Following the death of the popular Thai King Bhumibol Adulyadej Thursday, the value of Thailand’s baht dropped from a high of 35.8617 per dollar that morning to a low of 35.3323 that afternoon, an early signal of possible economic turmoil for the South Asian country.

The sense of uncertainty cleared somewhat after prime minister and chief of the military junta Prayuth Cah-Ocha announced that Crown Prince Maha Vajiralongkorn would succeed Bhumibol—but to a limited extent. Junta soldiers increased patrols throughout the country amid worries that the widely disliked Vajiralongkorn’s succession could lead to political instability.

Maha, the son of the late Bhumibol, has made a name for himself as a flamboyant playboy who once made his pet poodle the country’s chief air marshal. He has been divorced three times and forced his own children into exile.

This wouldn’t mark the first time the country has dealt with political uncertainty. The ruling military junta deposed previous prime ministers Thaksin Shinawatra and his sister Yingluck Shinawatra in 2006 and 2014, respectively.

After the most recent junta takeover, in which Prayuth assumed power, Thailand’s GDP growth rate dipped to 0.8 percent from 2.7 percent the year before, according to the World Bank. The country’s growth rate returned to 2.8 in 2015.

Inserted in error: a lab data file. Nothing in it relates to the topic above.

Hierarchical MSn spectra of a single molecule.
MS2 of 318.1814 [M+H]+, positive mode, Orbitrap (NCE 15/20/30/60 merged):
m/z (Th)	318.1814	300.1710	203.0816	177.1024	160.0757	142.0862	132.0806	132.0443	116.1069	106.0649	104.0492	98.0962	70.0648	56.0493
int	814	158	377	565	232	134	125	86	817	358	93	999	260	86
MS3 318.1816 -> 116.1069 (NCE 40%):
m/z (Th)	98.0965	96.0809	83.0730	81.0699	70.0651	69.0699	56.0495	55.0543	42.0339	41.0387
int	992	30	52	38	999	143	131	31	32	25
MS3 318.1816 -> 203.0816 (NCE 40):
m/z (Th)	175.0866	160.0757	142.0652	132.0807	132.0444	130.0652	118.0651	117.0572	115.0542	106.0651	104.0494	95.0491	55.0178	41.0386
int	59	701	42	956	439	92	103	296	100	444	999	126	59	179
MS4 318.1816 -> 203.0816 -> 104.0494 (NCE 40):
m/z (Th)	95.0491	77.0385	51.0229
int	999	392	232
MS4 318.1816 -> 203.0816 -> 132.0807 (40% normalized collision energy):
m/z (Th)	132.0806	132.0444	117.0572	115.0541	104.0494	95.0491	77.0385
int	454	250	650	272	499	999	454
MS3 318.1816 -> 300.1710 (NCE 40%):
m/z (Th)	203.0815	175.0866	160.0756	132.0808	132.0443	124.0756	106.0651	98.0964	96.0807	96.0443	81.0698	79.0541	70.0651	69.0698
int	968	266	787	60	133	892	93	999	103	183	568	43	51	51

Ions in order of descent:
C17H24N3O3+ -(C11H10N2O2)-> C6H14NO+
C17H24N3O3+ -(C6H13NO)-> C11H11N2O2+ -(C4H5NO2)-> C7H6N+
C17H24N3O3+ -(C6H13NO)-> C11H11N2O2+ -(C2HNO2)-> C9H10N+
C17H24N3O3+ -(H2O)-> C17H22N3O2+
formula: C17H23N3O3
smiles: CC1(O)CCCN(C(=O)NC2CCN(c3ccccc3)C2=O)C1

Tourism, which makes up 10 percent of the nation's economy, is particularly vulnerable to a chaotic political climate. In 2014, visitors decreased by up to 7 percent. The coup also slowed activity in exports—which make up 67.6 percent of its GDP—of electronics, agricultural commodities, processed foods and cars.

Still, Prayuth sternly defended his country’s economic prospects in his statement on the death of its monarch.

"The stock market, investments, other businesses should not stop,” the prime minister said, according to the Associated Press. “Do not try to let the country lose its credibility, especially in the case of impact on the stock exchange."